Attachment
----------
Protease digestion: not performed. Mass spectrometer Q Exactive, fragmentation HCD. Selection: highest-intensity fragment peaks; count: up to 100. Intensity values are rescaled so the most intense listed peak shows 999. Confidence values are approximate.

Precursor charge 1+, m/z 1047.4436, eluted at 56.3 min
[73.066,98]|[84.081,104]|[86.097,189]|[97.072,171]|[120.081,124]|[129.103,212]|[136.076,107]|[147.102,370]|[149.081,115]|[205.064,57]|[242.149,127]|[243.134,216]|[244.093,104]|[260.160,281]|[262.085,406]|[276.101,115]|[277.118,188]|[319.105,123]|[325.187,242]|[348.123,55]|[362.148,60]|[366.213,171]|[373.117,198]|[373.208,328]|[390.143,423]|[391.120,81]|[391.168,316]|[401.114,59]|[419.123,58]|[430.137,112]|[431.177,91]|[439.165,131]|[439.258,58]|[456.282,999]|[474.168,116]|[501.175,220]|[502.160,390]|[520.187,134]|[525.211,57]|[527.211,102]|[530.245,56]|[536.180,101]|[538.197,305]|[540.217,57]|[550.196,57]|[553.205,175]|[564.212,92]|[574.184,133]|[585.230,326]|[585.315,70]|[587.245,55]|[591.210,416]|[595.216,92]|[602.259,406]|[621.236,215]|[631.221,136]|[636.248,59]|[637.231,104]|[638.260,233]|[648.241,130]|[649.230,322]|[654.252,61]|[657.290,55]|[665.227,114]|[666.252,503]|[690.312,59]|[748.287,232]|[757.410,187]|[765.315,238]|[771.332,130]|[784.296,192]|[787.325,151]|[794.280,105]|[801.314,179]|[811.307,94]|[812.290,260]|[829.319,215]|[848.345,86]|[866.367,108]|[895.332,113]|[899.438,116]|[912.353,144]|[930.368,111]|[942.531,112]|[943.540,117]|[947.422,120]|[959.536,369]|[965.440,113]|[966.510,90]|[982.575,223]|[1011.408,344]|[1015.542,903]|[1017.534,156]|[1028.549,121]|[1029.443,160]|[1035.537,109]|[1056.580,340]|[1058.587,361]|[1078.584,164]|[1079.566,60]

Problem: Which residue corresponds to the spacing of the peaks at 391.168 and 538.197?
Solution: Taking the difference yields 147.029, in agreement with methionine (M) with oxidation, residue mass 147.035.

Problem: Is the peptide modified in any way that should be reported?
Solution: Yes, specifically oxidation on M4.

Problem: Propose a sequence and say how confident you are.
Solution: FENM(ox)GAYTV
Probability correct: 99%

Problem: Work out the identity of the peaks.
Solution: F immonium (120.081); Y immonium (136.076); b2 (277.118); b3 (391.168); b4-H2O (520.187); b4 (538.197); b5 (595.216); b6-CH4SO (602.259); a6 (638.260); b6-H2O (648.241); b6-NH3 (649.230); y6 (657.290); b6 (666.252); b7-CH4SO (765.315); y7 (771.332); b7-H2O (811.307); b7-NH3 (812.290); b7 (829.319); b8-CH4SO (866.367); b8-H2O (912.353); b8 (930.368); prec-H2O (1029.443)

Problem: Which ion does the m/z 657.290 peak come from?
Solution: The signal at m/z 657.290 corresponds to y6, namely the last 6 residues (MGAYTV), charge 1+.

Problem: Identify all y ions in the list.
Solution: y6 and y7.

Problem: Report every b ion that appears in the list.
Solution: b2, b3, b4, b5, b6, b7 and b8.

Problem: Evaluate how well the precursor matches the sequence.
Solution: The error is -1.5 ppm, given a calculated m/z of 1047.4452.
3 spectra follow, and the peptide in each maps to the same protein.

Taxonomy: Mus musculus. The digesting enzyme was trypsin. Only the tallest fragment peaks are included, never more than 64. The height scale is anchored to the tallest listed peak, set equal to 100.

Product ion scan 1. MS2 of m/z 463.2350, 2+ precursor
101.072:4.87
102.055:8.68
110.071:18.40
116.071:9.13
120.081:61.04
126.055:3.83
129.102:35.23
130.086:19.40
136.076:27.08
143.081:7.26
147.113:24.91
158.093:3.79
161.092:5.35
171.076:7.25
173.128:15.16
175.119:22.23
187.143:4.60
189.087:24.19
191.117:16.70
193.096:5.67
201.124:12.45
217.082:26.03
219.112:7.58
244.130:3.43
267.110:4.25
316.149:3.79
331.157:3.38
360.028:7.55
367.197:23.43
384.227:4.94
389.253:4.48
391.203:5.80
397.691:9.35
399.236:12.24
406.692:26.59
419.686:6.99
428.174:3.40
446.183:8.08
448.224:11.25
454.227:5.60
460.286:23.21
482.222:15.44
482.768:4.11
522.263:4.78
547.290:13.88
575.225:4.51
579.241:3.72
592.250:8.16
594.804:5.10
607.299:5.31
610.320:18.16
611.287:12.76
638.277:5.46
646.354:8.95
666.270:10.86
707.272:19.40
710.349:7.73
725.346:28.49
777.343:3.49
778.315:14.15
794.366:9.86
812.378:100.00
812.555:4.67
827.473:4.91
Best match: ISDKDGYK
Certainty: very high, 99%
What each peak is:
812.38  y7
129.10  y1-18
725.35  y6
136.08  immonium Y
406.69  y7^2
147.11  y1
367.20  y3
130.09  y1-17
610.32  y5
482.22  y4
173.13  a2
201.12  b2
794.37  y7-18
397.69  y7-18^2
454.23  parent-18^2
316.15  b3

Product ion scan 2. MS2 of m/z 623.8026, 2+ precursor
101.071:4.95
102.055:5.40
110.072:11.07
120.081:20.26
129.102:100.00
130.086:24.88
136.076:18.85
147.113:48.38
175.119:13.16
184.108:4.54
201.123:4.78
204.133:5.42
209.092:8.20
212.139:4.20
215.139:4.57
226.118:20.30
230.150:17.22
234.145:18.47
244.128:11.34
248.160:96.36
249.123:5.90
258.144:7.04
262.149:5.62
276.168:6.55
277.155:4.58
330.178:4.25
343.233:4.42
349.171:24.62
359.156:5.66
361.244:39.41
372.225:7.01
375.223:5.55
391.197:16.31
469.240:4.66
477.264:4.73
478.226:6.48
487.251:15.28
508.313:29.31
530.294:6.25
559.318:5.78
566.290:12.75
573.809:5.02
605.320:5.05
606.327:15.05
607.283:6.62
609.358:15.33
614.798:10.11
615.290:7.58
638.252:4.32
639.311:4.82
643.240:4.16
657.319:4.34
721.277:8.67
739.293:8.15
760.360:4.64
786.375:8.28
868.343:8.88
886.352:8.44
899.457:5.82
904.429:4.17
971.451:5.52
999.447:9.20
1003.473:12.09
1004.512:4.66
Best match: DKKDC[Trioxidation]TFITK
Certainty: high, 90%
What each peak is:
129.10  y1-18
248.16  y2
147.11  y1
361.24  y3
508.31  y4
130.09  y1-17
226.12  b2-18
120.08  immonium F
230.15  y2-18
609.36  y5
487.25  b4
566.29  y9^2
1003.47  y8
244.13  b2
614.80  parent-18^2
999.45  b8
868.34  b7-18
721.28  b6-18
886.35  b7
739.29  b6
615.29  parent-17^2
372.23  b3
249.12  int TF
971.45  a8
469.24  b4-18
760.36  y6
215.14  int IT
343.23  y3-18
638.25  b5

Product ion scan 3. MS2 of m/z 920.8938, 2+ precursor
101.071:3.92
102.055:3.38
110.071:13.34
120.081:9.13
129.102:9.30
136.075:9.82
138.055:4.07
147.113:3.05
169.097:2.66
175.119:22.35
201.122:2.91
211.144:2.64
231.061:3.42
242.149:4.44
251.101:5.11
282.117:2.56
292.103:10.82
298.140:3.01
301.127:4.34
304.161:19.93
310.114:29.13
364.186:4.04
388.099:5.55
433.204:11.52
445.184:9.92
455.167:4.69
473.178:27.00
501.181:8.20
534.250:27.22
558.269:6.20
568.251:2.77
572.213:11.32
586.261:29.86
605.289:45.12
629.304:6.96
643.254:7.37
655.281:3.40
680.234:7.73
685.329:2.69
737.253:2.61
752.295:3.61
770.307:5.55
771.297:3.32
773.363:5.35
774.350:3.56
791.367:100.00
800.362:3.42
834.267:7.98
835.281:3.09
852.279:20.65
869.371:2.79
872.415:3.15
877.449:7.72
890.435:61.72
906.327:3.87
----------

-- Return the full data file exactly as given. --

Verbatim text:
Protease digestion: not performed. Mass spectrometer Q Exactive, fragmentation HCD. Selection: highest-intensity fragment peaks; count: up to 100. Intensity values are rescaled so the most intense listed peak shows 999. Confidence values are approximate.

Precursor charge 1+, m/z 1047.4436, eluted at 56.3 min
[73.066,98]|[84.081,104]|[86.097,189]|[97.072,171]|[120.081,124]|[129.103,212]|[136.076,107]|[147.102,370]|[149.081,115]|[205.064,57]|[242.149,127]|[243.134,216]|[244.093,104]|[260.160,281]|[262.085,406]|[276.101,115]|[277.118,188]|[319.105,123]|[325.187,242]|[348.123,55]|[362.148,60]|[366.213,171]|[373.117,198]|[373.208,328]|[390.143,423]|[391.120,81]|[391.168,316]|[401.114,59]|[419.123,58]|[430.137,112]|[431.177,91]|[439.165,131]|[439.258,58]|[456.282,999]|[474.168,116]|[501.175,220]|[502.160,390]|[520.187,134]|[525.211,57]|[527.211,102]|[530.245,56]|[536.180,101]|[538.197,305]|[540.217,57]|[550.196,57]|[553.205,175]|[564.212,92]|[574.184,133]|[585.230,326]|[585.315,70]|[587.245,55]|[591.210,416]|[595.216,92]|[602.259,406]|[621.236,215]|[631.221,136]|[636.248,59]|[637.231,104]|[638.260,233]|[648.241,130]|[649.230,322]|[654.252,61]|[657.290,55]|[665.227,114]|[666.252,503]|[690.312,59]|[748.287,232]|[757.410,187]|[765.315,238]|[771.332,130]|[784.296,192]|[787.325,151]|[794.280,105]|[801.314,179]|[811.307,94]|[812.290,260]|[829.319,215]|[848.345,86]|[866.367,108]|[895.332,113]|[899.438,116]|[912.353,144]|[930.368,111]|[942.531,112]|[943.540,117]|[947.422,120]|[959.536,369]|[965.440,113]|[966.510,90]|[982.575,223]|[1011.408,344]|[1015.542,903]|[1017.534,156]|[1028.549,121]|[1029.443,160]|[1035.537,109]|[1056.580,340]|[1058.587,361]|[1078.584,164]|[1079.566,60]

Problem: Which residue corresponds to the spacing of the peaks at 391.168 and 538.197?
Solution: Taking the difference yields 147.029, in agreement with methionine (M) with oxidation, residue mass 147.035.

Problem: Is the peptide modified in any way that should be reported?
Solution: Yes, specifically oxidation on M4.

Problem: Propose a sequence and say how confident you are.
Solution: FENM(ox)GAYTV
Probability correct: 99%

Problem: Work out the identity of the peaks.
Solution: F immonium (120.081); Y immonium (136.076); b2 (277.118); b3 (391.168); b4-H2O (520.187); b4 (538.197); b5 (595.216); b6-CH4SO (602.259); a6 (638.260); b6-H2O (648.241); b6-NH3 (649.230); y6 (657.290); b6 (666.252); b7-CH4SO (765.315); y7 (771.332); b7-H2O (811.307); b7-NH3 (812.290); b7 (829.319); b8-CH4SO (866.367); b8-H2O (912.353); b8 (930.368); prec-H2O (1029.443)

Problem: Which ion does the m/z 657.290 peak come from?
Solution: The signal at m/z 657.290 corresponds to y6, namely the last 6 residues (MGAYTV), charge 1+.

Problem: Identify all y ions in the list.
Solution: y6 and y7.

Problem: Report every b ion that appears in the list.
Solution: b2, b3, b4, b5, b6, b7 and b8.

Problem: Evaluate how well the precursor matches the sequence.
Solution: The error is -1.5 ppm, given a calculated m/z of 1047.4452.
3 spectra follow, and the peptide in each maps to the same protein.

Taxonomy: Mus musculus. The digesting enzyme was trypsin. Only the tallest fragment peaks are included, never more than 64. The height scale is anchored to the tallest listed peak, set equal to 100.

Product ion scan 1. MS2 of m/z 463.2350, 2+ precursor
101.072:4.87
102.055:8.68
110.071:18.40
116.071:9.13
120.081:61.04
126.055:3.83
129.102:35.23
130.086:19.40
136.076:27.08
143.081:7.26
147.113:24.91
158.093:3.79
161.092:5.35
171.076:7.25
173.128:15.16
175.119:22.23
187.143:4.60
189.087:24.19
191.117:16.70
193.096:5.67
201.124:12.45
217.082:26.03
219.112:7.58
244.130:3.43
267.110:4.25
316.149:3.79
331.157:3.38
360.028:7.55
367.197:23.43
384.227:4.94
389.253:4.48
391.203:5.80
397.691:9.35
399.236:12.24
406.692:26.59
419.686:6.99
428.174:3.40
446.183:8.08
448.224:11.25
454.227:5.60
460.286:23.21
482.222:15.44
482.768:4.11
522.263:4.78
547.290:13.88
575.225:4.51
579.241:3.72
592.250:8.16
594.804:5.10
607.299:5.31
610.320:18.16
611.287:12.76
638.277:5.46
646.354:8.95
666.270:10.86
707.272:19.40
710.349:7.73
725.346:28.49
777.343:3.49
778.315:14.15
794.366:9.86
812.378:100.00
812.555:4.67
827.473:4.91
Best match: ISDKDGYK
Certainty: very high, 99%
What each peak is:
812.38  y7
129.10  y1-18
725.35  y6
136.08  immonium Y
406.69  y7^2
147.11  y1
367.20  y3
130.09  y1-17
610.32  y5
482.22  y4
173.13  a2
201.12  b2
794.37  y7-18
397.69  y7-18^2
454.23  parent-18^2
316.15  b3

Product ion scan 2. MS2 of m/z 623.8026, 2+ precursor
101.071:4.95
102.055:5.40
110.072:11.07
120.081:20.26
129.102:100.00
130.086:24.88
136.076:18.85
147.113:48.38
175.119:13.16
184.108:4.54
201.123:4.78
204.133:5.42
209.092:8.20
212.139:4.20
215.139:4.57
226.118:20.30
230.150:17.22
234.145:18.47
244.128:11.34
248.160:96.36
249.123:5.90
258.144:7.04
262.149:5.62
276.168:6.55
277.155:4.58
330.178:4.25
343.233:4.42
349.171:24.62
359.156:5.66
361.244:39.41
372.225:7.01
375.223:5.55
391.197:16.31
469.240:4.66
477.264:4.73
478.226:6.48
487.251:15.28
508.313:29.31
530.294:6.25
559.318:5.78
566.290:12.75
573.809:5.02
605.320:5.05
606.327:15.05
607.283:6.62
609.358:15.33
614.798:10.11
615.290:7.58
638.252:4.32
639.311:4.82
643.240:4.16
657.319:4.34
721.277:8.67
739.293:8.15
760.360:4.64
786.375:8.28
868.343:8.88
886.352:8.44
899.457:5.82
904.429:4.17
971.451:5.52
999.447:9.20
1003.473:12.09
1004.512:4.66
Best match: DKKDC[Trioxidation]TFITK
Certainty: high, 90%
What each peak is:
129.10  y1-18
248.16  y2
147.11  y1
361.24  y3
508.31  y4
130.09  y1-17
226.12  b2-18
120.08  immonium F
230.15  y2-18
609.36  y5
487.25  b4
566.29  y9^2
1003.47  y8
244.13  b2
614.80  parent-18^2
999.45  b8
868.34  b7-18
721.28  b6-18
886.35  b7
739.29  b6
615.29  parent-17^2
372.23  b3
249.12  int TF
971.45  a8
469.24  b4-18
760.36  y6
215.14  int IT
343.23  y3-18
638.25  b5

Product ion scan 3. MS2 of m/z 920.8938, 2+ precursor
101.071:3.92
102.055:3.38
110.071:13.34
120.081:9.13
129.102:9.30
136.075:9.82
138.055:4.07
147.113:3.05
169.097:2.66
175.119:22.35
201.122:2.91
211.144:2.64
231.061:3.42
242.149:4.44
251.101:5.11
282.117:2.56
292.103:10.82
298.140:3.01
301.127:4.34
304.161:19.93
310.114:29.13
364.186:4.04
388.099:5.55
433.204:11.52
445.184:9.92
455.167:4.69
473.178:27.00
501.181:8.20
534.250:27.22
558.269:6.20
568.251:2.77
572.213:11.32
586.261:29.86
605.289:45.12
629.304:6.96
643.254:7.37
655.281:3.40
680.234:7.73
685.329:2.69
737.253:2.61
752.295:3.61
770.307:5.55
771.297:3.32
773.363:5.35
774.350:3.56
791.367:100.00
800.362:3.42
834.267:7.98
835.281:3.09
852.279:20.65
869.371:2.79
872.415:3.15
877.449:7.72
890.435:61.72
906.327:3.87